The Forum for Peace and Reconciliation will meet for the second time after the summer break on 6 October when it will hold a public hearing on the role of education in achieving reconciliation. During the course of the day, Forum members will hear presentations from a broad range of interest groups and organisations involved in the educational process both North and South, including the Department of Education, teachers' unions, groups involved in Irish language education and integrated education as well as representatives of the controlled and maintained schools' sector in the North. The hearing on education is the latest in a series of major thematic hearings which the Forum has held from time to time. Previous hearings have addressed tourism, agriculture, business and social and economic reconstruction.

Commenting on the theme, the Forum's Chairperson, Judge Catherine McGuinness said "thematic hearings of this nature are vital to the Forum's work of identifying and clarifying issues which could most contribute to creating a new era of trust and reconciliation on this island; indeed, last week's Forum debate on building trust and reconciliation showed how complex and multi-faceted a task this will be for all of the parties involved. In education, more than most sectors, lie the possibilities and opportunities to secure the future of the peace process and to achieve a lasting reconciliation between the different traditions on the island. I hope that the debate will highlight the importance of valuing the diversity and vitality of those traditions and of finding suitable expression within the educational systems, North and South, for such diversity".

In particular, the Chairperson welcomed the intention of a number of groups and individuals involved in education in the North, including the Ulster Teachers' Union, to attend the Forum. "The educational system in the North is at the cutting edge of reconciliation" she said, "I am particularly pleased that the Forum will have the benefit of the views of representatives of the the controlled and maintained schools' sectors, as well as those involved in integrated and Irish language education in the North".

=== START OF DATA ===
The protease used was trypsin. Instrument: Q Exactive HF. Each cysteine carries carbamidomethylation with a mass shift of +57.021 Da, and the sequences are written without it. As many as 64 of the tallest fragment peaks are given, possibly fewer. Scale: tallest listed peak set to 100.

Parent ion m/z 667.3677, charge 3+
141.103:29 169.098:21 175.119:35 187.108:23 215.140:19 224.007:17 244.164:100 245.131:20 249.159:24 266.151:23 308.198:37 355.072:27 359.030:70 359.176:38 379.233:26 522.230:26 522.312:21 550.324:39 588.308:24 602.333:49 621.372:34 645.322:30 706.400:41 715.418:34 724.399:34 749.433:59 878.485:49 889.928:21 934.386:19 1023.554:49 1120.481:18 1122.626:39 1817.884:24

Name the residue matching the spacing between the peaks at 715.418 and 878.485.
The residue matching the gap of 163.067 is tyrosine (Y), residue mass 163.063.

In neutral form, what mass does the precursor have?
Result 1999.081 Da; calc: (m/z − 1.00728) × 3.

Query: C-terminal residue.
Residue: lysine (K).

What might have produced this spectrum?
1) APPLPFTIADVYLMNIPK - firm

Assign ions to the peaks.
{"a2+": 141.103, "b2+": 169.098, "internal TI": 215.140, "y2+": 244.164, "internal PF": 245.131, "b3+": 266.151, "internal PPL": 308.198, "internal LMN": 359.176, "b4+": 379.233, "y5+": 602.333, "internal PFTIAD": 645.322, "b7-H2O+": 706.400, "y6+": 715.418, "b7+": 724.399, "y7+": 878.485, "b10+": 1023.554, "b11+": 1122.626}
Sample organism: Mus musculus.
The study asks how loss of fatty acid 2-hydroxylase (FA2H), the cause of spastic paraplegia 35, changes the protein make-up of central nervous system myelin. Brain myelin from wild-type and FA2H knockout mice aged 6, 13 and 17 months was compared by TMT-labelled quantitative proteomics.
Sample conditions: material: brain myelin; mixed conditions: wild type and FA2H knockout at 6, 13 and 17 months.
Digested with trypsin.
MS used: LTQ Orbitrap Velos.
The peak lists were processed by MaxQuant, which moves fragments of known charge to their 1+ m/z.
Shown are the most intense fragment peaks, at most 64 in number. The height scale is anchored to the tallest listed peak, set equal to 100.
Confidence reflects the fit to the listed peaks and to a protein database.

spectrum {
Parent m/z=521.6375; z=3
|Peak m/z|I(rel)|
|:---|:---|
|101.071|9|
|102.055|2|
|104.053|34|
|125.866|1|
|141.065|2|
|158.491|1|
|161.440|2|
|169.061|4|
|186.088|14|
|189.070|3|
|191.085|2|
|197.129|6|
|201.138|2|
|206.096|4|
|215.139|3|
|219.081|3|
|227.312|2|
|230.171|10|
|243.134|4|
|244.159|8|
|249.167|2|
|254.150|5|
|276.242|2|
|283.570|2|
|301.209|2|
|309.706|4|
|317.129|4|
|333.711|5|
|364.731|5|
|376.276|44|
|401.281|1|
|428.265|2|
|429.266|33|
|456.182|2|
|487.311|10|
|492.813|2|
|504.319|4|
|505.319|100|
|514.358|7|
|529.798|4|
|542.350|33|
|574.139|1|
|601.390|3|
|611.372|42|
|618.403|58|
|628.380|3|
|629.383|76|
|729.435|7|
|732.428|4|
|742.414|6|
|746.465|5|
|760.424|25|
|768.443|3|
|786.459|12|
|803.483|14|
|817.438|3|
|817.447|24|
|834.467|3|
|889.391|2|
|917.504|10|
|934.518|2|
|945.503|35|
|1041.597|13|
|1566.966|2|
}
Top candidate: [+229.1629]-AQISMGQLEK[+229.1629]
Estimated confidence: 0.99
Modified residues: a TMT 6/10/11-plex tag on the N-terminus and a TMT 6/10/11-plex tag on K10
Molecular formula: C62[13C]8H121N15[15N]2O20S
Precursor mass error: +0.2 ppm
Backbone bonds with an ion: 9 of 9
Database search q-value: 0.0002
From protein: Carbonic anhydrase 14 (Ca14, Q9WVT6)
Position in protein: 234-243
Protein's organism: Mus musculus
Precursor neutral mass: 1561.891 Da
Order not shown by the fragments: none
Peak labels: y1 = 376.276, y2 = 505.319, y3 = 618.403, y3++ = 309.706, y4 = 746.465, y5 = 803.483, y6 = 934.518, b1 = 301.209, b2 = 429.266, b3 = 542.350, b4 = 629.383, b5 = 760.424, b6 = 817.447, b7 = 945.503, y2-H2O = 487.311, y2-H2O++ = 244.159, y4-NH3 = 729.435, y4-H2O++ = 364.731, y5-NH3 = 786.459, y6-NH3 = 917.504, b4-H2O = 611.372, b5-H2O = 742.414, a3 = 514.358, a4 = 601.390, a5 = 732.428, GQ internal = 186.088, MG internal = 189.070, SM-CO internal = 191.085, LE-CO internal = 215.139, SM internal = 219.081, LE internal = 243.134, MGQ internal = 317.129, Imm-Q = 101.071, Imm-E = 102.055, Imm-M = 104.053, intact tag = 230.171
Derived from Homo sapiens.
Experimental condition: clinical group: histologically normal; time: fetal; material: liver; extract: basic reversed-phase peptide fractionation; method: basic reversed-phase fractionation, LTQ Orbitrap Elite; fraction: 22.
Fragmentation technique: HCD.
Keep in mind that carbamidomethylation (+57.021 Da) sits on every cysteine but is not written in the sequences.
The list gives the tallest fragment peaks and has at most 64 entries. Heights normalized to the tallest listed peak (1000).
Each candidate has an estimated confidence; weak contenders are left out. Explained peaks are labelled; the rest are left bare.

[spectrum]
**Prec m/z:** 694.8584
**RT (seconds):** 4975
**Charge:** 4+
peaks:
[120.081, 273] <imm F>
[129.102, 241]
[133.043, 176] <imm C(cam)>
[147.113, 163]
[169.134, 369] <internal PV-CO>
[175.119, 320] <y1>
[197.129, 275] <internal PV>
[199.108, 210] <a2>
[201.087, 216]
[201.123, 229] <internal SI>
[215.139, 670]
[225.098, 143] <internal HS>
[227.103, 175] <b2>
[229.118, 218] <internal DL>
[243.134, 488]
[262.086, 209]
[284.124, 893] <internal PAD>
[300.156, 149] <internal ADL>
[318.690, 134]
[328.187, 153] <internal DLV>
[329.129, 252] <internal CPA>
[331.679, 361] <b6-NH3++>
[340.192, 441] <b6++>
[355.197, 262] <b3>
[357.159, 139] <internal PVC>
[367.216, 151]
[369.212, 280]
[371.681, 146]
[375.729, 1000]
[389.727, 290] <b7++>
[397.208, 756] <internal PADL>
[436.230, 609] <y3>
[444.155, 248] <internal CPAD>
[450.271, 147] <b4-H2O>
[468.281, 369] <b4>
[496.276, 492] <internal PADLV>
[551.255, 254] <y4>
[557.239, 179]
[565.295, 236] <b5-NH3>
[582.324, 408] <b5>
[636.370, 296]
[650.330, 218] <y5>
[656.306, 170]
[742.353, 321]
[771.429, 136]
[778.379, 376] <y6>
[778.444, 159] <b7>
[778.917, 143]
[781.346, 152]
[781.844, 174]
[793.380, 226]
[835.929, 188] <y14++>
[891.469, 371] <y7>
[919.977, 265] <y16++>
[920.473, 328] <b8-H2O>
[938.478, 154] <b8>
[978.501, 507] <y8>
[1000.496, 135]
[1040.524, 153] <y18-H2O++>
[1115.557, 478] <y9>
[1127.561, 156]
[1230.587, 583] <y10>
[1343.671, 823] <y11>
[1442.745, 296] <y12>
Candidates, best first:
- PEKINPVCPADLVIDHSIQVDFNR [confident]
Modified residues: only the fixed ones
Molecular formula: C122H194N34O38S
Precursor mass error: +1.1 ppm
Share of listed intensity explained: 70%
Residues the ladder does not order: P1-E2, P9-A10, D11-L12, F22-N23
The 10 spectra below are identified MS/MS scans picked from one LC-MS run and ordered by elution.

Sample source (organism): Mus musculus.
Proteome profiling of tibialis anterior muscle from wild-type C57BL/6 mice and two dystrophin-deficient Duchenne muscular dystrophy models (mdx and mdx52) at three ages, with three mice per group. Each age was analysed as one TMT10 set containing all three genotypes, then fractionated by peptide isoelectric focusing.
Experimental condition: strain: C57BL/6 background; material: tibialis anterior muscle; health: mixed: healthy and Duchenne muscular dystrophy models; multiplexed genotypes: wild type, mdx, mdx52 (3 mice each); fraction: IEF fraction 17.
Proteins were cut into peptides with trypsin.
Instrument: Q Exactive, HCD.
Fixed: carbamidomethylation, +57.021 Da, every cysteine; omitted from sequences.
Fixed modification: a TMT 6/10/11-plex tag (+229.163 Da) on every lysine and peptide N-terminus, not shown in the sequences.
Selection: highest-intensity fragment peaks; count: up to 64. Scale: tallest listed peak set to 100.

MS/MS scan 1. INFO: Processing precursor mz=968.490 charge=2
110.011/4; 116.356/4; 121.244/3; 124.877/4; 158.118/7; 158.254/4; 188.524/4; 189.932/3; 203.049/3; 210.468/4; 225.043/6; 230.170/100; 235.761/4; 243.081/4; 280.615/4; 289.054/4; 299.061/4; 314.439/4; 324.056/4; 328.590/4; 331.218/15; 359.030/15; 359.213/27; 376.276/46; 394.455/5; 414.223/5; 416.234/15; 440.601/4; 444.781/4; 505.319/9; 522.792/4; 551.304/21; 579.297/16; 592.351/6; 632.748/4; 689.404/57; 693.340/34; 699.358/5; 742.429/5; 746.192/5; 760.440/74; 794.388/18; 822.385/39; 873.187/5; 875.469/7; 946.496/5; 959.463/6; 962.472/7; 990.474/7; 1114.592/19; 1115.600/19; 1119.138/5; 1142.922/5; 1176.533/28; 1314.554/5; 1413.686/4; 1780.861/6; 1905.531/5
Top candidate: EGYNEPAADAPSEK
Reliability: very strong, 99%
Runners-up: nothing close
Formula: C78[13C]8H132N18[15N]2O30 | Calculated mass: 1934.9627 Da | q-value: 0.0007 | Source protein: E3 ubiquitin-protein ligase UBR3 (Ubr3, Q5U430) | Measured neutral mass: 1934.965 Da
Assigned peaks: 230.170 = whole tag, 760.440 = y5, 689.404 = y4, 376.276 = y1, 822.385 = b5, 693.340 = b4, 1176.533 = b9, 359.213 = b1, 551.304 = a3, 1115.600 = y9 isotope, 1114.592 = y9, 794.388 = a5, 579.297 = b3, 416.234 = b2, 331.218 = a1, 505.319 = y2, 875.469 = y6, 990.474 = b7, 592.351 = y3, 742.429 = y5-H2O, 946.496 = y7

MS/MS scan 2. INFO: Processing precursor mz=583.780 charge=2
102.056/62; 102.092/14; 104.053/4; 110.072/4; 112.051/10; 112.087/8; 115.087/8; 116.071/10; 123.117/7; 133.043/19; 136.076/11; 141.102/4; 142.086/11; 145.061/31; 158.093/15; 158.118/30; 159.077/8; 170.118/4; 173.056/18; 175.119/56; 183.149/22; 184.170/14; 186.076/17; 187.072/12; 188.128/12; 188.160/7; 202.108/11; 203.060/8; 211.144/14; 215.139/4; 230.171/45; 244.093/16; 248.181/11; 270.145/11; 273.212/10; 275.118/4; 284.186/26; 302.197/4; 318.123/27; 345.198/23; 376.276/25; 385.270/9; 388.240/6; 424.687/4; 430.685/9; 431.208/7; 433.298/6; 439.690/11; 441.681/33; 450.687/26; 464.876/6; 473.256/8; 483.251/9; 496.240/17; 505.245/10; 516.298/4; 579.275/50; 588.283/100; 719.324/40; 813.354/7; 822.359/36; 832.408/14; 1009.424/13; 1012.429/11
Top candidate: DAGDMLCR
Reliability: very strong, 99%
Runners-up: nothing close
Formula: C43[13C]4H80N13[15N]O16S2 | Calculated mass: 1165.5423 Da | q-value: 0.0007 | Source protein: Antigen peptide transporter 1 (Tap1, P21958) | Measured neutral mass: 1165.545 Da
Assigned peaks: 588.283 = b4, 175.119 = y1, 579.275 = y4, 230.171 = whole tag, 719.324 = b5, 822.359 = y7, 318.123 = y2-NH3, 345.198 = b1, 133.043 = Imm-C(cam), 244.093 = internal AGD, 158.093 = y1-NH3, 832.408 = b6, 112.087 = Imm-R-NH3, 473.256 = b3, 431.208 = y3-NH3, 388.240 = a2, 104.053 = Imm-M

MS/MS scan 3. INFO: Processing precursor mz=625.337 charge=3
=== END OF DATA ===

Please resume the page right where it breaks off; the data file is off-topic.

The proceedings for the day will be divided into a number of panels discussions. The first presentation, by a panel from the Department of Education will be followed by a panel comprising the Teachers' Union of Ireland and the Irish National Teachers' Organisation, the latter to include representatives from the Ulster Teachers' Union. The discussion will be moderated by Christina Murphy from the Irish Times. The first panel in the afternoon will focus on Irish language schools and the Forum will hear from two umbrella groups, Gaeloilúint and Gaelscoileanna, representing Irish language schools North and South, as well as from Meánscoil Feirste from Belfast. The last panel, again moderated by Christina Murphy, will look at the operation of the controlled and maintained schools in the North and hear from representatives of three groups involved in integrated education, the Northern Ireland Council for Integrated Education, All Children Together and Educate Together.

Future work programme.

There will be no Plenary meeting of the Forum on 13 October. However, two sub-committees of the Forum will meet on that day to continue the Forum's detailed consideration of two of its substantive areas of work. The committee on obstacles in the South to reconciliation will look at health issues and will hear evidence from the Department of Health, the Board of the Adelaide Hospital and the National Womens' Council; the committee on fundamental rights and freedoms will continue its examination of two important draft studies on individual and communal rights, both of which will be published by the Forum in due course.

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